Throw Back the Curtain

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“Turn your face to the sun and the shadows fall behind you.” – Author Unknown

I had just finished setting up my daughter and her friend so they could sack out and watch movies, before heading into my son’s room to settle him in with his kindle and a snack, when my cell started pinging message notifications one after another.  I stopped what I was doing and thought, “Well, something must have happened, and by the sounds of it, it can’t be good.”  So, I hurried up and tucked my son in, and then went to check what all the fuss was about.

It all started with a note on Facebook from a friend…asking our little group a very difficult question: should she…or shouldn’t she?  In the end, she did, of course. She did it because it was the right thing to do, because she is strong, and she is brave. But also because she felt an overwhelming responsibility to her daughter.  A responsibility that demanded she do everything in her power to nurture an environment, a country – a world, for the love of God – worthy of her presence.  One where she will have every opportunity – without strings.

So, you’re probably wondering, “What did she do?” And, that’s a fair question. What she did was throw open the curtain and walk out into the light.  She posted her story, with all its ugly facets and residual, sharply honed shame. She left the shadows and, damn it, she is not going back.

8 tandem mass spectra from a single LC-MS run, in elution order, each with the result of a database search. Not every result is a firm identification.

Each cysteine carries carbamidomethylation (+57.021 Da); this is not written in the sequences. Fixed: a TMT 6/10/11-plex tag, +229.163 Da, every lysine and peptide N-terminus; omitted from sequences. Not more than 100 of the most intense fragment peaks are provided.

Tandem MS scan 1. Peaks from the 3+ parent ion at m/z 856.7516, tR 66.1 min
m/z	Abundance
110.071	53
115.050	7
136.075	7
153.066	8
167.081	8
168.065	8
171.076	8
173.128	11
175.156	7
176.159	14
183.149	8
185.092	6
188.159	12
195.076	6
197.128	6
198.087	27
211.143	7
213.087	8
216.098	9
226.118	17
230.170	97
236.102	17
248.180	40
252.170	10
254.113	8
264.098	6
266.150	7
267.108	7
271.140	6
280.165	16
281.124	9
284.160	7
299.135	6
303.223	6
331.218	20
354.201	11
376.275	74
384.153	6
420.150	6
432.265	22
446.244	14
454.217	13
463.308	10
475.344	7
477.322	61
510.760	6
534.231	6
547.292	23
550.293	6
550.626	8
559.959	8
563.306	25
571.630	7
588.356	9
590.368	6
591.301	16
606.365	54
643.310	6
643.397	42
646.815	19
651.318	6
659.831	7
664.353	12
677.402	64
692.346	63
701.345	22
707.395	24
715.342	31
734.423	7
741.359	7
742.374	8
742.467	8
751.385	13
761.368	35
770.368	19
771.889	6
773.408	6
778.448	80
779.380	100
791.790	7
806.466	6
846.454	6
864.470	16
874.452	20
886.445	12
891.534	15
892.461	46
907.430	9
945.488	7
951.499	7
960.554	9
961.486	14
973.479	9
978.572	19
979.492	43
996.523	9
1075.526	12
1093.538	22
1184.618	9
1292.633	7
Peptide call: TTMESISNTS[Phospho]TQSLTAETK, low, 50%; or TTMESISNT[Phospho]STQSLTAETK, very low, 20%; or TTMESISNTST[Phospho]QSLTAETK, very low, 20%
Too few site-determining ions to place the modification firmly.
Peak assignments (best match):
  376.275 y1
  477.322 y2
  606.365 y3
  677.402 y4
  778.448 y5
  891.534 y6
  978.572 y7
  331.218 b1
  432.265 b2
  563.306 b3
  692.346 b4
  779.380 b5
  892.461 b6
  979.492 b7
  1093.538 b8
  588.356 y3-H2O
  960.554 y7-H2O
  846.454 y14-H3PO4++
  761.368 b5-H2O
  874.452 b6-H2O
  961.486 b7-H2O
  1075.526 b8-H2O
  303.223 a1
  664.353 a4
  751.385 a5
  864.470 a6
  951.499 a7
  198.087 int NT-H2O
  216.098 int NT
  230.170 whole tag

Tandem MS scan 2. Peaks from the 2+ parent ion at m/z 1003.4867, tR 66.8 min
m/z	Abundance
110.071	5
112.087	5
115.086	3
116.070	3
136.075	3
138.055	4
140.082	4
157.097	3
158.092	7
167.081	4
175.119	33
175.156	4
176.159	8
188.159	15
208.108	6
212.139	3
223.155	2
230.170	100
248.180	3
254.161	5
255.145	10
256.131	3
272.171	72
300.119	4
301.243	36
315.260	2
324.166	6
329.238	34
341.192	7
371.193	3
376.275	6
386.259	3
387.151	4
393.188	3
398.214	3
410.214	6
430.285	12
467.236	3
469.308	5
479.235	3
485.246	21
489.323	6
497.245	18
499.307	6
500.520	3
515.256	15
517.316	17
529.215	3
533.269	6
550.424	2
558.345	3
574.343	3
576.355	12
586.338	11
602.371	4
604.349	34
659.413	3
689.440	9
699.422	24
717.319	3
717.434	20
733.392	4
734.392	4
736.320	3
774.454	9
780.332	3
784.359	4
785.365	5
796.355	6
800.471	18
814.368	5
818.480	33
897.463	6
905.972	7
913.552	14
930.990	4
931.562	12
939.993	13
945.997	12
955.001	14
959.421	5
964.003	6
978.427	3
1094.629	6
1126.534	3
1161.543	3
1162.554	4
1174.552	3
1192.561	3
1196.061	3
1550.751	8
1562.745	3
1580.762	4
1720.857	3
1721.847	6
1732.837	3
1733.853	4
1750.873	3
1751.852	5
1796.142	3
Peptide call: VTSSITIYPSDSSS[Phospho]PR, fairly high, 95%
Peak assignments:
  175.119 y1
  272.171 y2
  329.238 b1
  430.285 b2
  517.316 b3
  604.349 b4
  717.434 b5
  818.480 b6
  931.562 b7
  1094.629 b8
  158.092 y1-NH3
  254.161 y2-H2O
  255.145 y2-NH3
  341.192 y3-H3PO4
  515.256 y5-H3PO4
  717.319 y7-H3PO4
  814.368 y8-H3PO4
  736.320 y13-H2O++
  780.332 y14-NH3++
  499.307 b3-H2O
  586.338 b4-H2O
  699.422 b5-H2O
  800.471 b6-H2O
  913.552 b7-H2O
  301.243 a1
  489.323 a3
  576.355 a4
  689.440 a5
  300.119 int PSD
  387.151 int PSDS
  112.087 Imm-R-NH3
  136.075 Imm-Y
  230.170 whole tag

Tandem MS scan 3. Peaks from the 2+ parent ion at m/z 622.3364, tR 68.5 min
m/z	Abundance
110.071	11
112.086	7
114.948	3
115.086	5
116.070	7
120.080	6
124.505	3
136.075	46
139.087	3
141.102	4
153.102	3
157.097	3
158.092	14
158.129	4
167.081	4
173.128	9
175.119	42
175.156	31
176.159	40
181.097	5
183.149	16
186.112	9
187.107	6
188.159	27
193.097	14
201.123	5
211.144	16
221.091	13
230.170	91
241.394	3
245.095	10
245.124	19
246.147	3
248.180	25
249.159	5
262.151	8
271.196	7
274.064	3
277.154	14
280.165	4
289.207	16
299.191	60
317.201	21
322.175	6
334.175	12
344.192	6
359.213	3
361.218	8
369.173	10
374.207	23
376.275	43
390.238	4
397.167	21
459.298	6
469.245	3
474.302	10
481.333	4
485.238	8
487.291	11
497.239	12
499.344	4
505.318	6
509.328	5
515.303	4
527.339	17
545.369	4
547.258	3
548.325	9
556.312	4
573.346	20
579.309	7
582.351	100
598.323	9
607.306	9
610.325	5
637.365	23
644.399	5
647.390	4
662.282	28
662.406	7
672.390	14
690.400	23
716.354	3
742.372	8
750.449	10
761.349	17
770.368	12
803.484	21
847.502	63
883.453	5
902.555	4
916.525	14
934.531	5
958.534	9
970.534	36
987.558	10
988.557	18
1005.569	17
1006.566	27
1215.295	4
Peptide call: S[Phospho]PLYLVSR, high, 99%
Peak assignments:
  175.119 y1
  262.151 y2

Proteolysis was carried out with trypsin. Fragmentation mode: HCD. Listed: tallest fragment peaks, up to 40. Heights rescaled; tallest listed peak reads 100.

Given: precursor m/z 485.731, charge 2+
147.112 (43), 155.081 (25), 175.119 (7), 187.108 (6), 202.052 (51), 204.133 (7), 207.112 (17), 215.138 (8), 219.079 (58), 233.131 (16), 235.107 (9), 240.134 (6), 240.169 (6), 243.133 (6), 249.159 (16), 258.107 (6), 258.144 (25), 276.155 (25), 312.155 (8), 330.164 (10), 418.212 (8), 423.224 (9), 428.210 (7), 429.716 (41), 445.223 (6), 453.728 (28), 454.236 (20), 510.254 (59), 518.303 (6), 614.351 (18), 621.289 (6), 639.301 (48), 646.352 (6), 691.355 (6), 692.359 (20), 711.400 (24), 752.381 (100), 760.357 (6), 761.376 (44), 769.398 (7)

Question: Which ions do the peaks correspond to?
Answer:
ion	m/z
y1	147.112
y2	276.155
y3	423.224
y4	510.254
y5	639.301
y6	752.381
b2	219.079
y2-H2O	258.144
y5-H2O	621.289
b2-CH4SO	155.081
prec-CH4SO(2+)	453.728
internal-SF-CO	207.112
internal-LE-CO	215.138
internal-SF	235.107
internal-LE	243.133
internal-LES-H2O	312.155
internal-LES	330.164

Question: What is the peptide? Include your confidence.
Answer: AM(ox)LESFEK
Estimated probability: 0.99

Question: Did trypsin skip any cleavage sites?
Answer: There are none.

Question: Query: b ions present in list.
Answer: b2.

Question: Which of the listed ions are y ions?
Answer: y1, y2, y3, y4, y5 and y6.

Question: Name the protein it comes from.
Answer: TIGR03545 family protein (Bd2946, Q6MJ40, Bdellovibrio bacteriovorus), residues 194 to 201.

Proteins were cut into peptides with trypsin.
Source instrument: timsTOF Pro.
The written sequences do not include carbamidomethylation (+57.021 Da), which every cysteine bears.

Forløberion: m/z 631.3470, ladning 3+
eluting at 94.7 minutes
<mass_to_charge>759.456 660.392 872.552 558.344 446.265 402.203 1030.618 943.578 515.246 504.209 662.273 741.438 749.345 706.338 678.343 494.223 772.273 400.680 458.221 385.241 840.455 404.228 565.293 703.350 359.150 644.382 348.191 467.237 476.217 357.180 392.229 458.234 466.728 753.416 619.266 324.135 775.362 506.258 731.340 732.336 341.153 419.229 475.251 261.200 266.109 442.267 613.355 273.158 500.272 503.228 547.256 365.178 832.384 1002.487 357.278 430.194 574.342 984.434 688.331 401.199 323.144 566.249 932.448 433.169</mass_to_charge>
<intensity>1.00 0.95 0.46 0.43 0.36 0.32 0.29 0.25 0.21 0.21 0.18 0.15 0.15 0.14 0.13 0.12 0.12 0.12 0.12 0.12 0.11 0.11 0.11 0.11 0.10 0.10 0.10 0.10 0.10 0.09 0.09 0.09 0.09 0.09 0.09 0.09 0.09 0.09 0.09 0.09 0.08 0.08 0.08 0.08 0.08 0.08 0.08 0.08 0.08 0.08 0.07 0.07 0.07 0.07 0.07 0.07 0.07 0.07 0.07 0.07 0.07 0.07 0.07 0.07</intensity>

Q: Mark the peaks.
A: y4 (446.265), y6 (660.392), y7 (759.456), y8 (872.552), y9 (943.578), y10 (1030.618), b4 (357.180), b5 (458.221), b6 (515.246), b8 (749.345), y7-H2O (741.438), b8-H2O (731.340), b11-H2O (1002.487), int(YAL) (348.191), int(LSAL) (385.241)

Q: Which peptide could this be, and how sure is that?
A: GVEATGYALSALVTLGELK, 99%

csa_shareable-01-600-600x320-1The story is one of a 17-year-old girl, a freshman at college, at an off-campus party, who was raped.  She didn’t report it because she was ashamed and intimidated. This boy and his friends made her cower in fear – she had to spend the next four years going to the same school. Over the course of our conversation, each and every one of us echoed our support for her by lending our own voices.  One friend recounted her experience: 8 years of physical and mental abuse. She never reported it because all of their friends were mutual.  She was ashamed and afraid – he made sure she stayed afraid. Another added to the conversation: an ex who demanded she abort their child and, when she refused, tried to “abort” the baby himself through physical violence. She never reported it because they were a couple, and she was afraid no one would believe her.  And, of course, I outlined my own experience with sexual/domestic abuse.  The first time, I didn’t report it, I was young 16 at the time, and terrified.  The second time I did report it, and got out.

This is just one small group of friends.  And yet, every one of us had an experience.  The really scary part though?  We were not alone.

On the public post, more women added their stories.  A rape while serving in the military – the victim forced to take an honorable discharge, but only if she remained quiet.  If she complained, or brought charges, that would earn her a dishonorable discharge.  The victim punished and forced out of the Navy because she had the audacity to “get” raped.

All across social media, from Twitter to Facebook, Instagram to Snapchat, women of all ages, ethnicities, backgrounds (social and financial) have been coming forward to add their stories, their voices to the swelling tide of rage and disgust that is, at this very moment, sweeping across our country. Enough is enough.